Thursday, February 08, 2007

"Patented" Russert technique used against Russert in Libby trial

The New York Times noted of Russert's testimony in the Libby trial:
Mr. Russert, whose signature technique in interrogating officials on his television program includes confronting them with documents and texts of previous quotes, found the technique used on him. A defense lawyer displayed documents on a large television screen in the courtroom as he challenged Mr. Russert’s recollection of events.

Mr. Russert, whose appearance drew the largest crowd of spectators yet in the three-week-long trial, stopped speaking in the confident, complete sentences in which he had answered the prosecutor in his direct testimony. Instead, he became more deliberate and halting in his responses, frequently asking Mr. Wells to repeat the question or asking for time to examine the document about which he was being asked. “Say again?” he said frequently.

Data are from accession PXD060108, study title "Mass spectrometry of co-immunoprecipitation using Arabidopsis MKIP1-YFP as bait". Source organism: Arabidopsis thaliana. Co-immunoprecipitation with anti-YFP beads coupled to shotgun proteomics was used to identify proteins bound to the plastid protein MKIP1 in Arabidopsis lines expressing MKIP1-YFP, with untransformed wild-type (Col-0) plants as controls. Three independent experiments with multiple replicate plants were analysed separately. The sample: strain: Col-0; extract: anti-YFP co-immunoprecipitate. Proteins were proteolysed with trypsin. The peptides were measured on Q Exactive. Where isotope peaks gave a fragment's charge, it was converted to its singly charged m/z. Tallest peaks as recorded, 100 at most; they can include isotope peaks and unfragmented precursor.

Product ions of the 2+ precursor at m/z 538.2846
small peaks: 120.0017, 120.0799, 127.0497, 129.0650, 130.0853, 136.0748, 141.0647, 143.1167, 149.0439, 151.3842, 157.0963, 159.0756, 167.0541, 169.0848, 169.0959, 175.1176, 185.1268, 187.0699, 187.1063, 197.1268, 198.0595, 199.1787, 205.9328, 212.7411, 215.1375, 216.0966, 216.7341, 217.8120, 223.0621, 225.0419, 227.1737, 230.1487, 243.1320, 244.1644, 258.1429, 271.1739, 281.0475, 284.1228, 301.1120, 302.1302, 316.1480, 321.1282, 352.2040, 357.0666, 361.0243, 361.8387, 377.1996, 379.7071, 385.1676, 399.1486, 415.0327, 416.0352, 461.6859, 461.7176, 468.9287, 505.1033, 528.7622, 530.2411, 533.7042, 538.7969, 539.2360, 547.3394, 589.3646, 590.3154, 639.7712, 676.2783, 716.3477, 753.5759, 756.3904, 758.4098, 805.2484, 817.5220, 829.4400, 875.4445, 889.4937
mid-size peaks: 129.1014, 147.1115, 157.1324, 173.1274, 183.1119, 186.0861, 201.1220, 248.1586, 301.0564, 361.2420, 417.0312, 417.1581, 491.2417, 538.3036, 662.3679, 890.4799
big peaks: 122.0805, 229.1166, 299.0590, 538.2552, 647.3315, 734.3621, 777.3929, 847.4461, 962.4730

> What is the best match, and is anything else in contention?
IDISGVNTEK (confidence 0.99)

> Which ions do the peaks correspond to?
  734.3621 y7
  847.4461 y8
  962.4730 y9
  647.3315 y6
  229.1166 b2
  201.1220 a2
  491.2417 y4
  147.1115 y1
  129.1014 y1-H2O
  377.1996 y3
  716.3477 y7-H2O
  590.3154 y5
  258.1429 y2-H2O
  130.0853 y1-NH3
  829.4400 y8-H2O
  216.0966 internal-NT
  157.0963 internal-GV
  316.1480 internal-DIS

AP reported of Tim Russert at the Libby trial: Russert seemed uncomfortable at times as Libby’s attorneys asked him to explain why he willingly told an FBI agent about a July 2003 conversation with Libby, then gave a sworn statement saying he would not testify about that conversation because it was confidential.

Andrea Mitchell said in an interview that she and other reporters knew Plame worked for the CIA but she later recanted that statement. Wells had hoped to play clips of Mitchell discussing her statements on the Don Imus morning show on MSNBC.

[IPBiz notes that the cross-exam of Russert seems to be more smoke than substance.]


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